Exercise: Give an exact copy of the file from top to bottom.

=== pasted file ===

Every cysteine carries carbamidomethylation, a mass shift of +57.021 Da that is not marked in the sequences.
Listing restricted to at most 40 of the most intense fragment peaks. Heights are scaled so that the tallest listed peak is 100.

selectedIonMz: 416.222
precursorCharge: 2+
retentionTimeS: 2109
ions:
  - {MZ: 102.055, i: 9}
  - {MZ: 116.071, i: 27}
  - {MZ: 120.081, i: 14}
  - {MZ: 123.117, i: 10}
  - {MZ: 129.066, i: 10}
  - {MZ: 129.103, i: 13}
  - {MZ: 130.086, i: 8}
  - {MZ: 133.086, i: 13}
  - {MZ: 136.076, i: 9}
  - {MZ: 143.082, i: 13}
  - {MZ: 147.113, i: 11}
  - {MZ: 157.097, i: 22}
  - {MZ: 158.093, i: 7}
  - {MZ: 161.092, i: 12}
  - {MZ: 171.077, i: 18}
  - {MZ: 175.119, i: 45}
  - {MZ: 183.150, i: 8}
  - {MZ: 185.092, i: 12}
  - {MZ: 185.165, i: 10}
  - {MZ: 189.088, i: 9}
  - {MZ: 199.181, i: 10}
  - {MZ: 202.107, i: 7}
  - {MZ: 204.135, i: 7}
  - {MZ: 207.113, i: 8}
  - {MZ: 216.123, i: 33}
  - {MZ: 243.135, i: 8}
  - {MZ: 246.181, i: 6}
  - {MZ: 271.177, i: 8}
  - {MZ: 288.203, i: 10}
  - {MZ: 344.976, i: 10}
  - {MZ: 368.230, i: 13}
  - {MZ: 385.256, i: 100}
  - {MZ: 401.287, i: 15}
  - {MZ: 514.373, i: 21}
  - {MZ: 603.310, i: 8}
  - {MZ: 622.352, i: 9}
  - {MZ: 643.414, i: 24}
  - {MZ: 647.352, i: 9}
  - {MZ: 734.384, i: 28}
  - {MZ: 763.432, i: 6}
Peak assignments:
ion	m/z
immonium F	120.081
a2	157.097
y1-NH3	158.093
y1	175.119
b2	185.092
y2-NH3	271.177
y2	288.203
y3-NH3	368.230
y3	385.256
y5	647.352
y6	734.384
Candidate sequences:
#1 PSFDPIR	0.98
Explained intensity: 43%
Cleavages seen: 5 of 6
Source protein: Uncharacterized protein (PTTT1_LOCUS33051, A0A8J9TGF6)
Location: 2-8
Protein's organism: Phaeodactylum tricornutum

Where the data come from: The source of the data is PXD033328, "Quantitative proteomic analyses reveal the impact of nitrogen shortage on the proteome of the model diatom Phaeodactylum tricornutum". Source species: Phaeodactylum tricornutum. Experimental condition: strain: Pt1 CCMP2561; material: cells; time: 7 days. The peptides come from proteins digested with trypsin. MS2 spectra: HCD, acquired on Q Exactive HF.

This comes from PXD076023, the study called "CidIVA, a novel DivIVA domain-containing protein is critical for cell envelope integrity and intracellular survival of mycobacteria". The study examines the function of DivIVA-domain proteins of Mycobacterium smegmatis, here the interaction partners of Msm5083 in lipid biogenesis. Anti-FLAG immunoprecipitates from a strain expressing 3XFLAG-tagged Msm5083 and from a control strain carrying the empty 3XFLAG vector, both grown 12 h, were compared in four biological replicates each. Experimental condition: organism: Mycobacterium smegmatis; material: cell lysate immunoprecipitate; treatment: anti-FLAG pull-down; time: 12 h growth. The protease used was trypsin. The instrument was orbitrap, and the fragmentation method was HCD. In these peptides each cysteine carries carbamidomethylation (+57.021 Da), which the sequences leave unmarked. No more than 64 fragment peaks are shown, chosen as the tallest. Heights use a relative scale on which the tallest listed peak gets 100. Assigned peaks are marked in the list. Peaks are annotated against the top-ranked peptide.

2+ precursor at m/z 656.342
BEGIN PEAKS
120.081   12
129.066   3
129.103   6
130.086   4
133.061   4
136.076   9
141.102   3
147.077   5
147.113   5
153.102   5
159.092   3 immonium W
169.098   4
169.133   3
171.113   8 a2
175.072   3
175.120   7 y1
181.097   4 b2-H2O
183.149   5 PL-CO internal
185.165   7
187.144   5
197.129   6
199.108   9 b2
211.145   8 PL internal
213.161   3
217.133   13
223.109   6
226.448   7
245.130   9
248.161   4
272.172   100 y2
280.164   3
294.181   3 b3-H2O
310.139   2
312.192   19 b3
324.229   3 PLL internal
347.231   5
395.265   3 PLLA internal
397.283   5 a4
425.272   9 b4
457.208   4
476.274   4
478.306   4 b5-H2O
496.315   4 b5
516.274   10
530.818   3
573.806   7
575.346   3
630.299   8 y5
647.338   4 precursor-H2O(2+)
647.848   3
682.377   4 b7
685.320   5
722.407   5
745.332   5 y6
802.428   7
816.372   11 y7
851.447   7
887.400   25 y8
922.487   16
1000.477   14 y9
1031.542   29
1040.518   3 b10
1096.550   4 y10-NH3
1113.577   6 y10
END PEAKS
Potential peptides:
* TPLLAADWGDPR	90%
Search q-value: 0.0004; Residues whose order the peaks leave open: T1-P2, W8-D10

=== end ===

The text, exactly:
Every cysteine carries carbamidomethylation, a mass shift of +57.021 Da that is not marked in the sequences.
Listing restricted to at most 40 of the most intense fragment peaks. Heights are scaled so that the tallest listed peak is 100.

selectedIonMz: 416.222
precursorCharge: 2+
retentionTimeS: 2109
ions:
  - {MZ: 102.055, i: 9}
  - {MZ: 116.071, i: 27}
  - {MZ: 120.081, i: 14}
  - {MZ: 123.117, i: 10}
  - {MZ: 129.066, i: 10}
  - {MZ: 129.103, i: 13}
  - {MZ: 130.086, i: 8}
  - {MZ: 133.086, i: 13}
  - {MZ: 136.076, i: 9}
  - {MZ: 143.082, i: 13}
  - {MZ: 147.113, i: 11}
  - {MZ: 157.097, i: 22}
  - {MZ: 158.093, i: 7}
  - {MZ: 161.092, i: 12}
  - {MZ: 171.077, i: 18}
  - {MZ: 175.119, i: 45}
  - {MZ: 183.150, i: 8}
  - {MZ: 185.092, i: 12}
  - {MZ: 185.165, i: 10}
  - {MZ: 189.088, i: 9}
  - {MZ: 199.181, i: 10}
  - {MZ: 202.107, i: 7}
  - {MZ: 204.135, i: 7}
  - {MZ: 207.113, i: 8}
  - {MZ: 216.123, i: 33}
  - {MZ: 243.135, i: 8}
  - {MZ: 246.181, i: 6}
  - {MZ: 271.177, i: 8}
  - {MZ: 288.203, i: 10}
  - {MZ: 344.976, i: 10}
  - {MZ: 368.230, i: 13}
  - {MZ: 385.256, i: 100}
  - {MZ: 401.287, i: 15}
  - {MZ: 514.373, i: 21}
  - {MZ: 603.310, i: 8}
  - {MZ: 622.352, i: 9}
  - {MZ: 643.414, i: 24}
  - {MZ: 647.352, i: 9}
  - {MZ: 734.384, i: 28}
  - {MZ: 763.432, i: 6}
Peak assignments:
ion	m/z
immonium F	120.081
a2	157.097
y1-NH3	158.093
y1	175.119
b2	185.092
y2-NH3	271.177
y2	288.203
y3-NH3	368.230
y3	385.256
y5	647.352
y6	734.384
Candidate sequences:
#1 PSFDPIR	0.98
Explained intensity: 43%
Cleavages seen: 5 of 6
Source protein: Uncharacterized protein (PTTT1_LOCUS33051, A0A8J9TGF6)
Location: 2-8
Protein's organism: Phaeodactylum tricornutum

Where the data come from: The source of the data is PXD033328, "Quantitative proteomic analyses reveal the impact of nitrogen shortage on the proteome of the model diatom Phaeodactylum tricornutum". Source species: Phaeodactylum tricornutum. Experimental condition: strain: Pt1 CCMP2561; material: cells; time: 7 days. The peptides come from proteins digested with trypsin. MS2 spectra: HCD, acquired on Q Exactive HF.

This comes from PXD076023, the study called "CidIVA, a novel DivIVA domain-containing protein is critical for cell envelope integrity and intracellular survival of mycobacteria". The study examines the function of DivIVA-domain proteins of Mycobacterium smegmatis, here the interaction partners of Msm5083 in lipid biogenesis. Anti-FLAG immunoprecipitates from a strain expressing 3XFLAG-tagged Msm5083 and from a control strain carrying the empty 3XFLAG vector, both grown 12 h, were compared in four biological replicates each. Experimental condition: organism: Mycobacterium smegmatis; material: cell lysate immunoprecipitate; treatment: anti-FLAG pull-down; time: 12 h growth. The protease used was trypsin. The instrument was orbitrap, and the fragmentation method was HCD. In these peptides each cysteine carries carbamidomethylation (+57.021 Da), which the sequences leave unmarked. No more than 64 fragment peaks are shown, chosen as the tallest. Heights use a relative scale on which the tallest listed peak gets 100. Assigned peaks are marked in the list. Peaks are annotated against the top-ranked peptide.

2+ precursor at m/z 656.342
BEGIN PEAKS
120.081   12
129.066   3
129.103   6
130.086   4
133.061   4
136.076   9
141.102   3
147.077   5
147.113   5
153.102   5
159.092   3 immonium W
169.098   4
169.133   3
171.113   8 a2
175.072   3
175.120   7 y1
181.097   4 b2-H2O
183.149   5 PL-CO internal
185.165   7
187.144   5
197.129   6
199.108   9 b2
211.145   8 PL internal
213.161   3
217.133   13
223.109   6
226.448   7
245.130   9
248.161   4
272.172   100 y2
280.164   3
294.181   3 b3-H2O
310.139   2
312.192   19 b3
324.229   3 PLL internal
347.231   5
395.265   3 PLLA internal
397.283   5 a4
425.272   9 b4
457.208   4
476.274   4
478.306   4 b5-H2O
496.315   4 b5
516.274   10
530.818   3
573.806   7
575.346   3
630.299   8 y5
647.338   4 precursor-H2O(2+)
647.848   3
682.377   4 b7
685.320   5
722.407   5
745.332   5 y6
802.428   7
816.372   11 y7
851.447   7
887.400   25 y8
922.487   16
1000.477   14 y9
1031.542   29
1040.518   3 b10
1096.550   4 y10-NH3
1113.577   6 y10
END PEAKS
Potential peptides:
* TPLLAADWGDPR	90%
Search q-value: 0.0004; Residues whose order the peaks leave open: T1-P2, W8-D10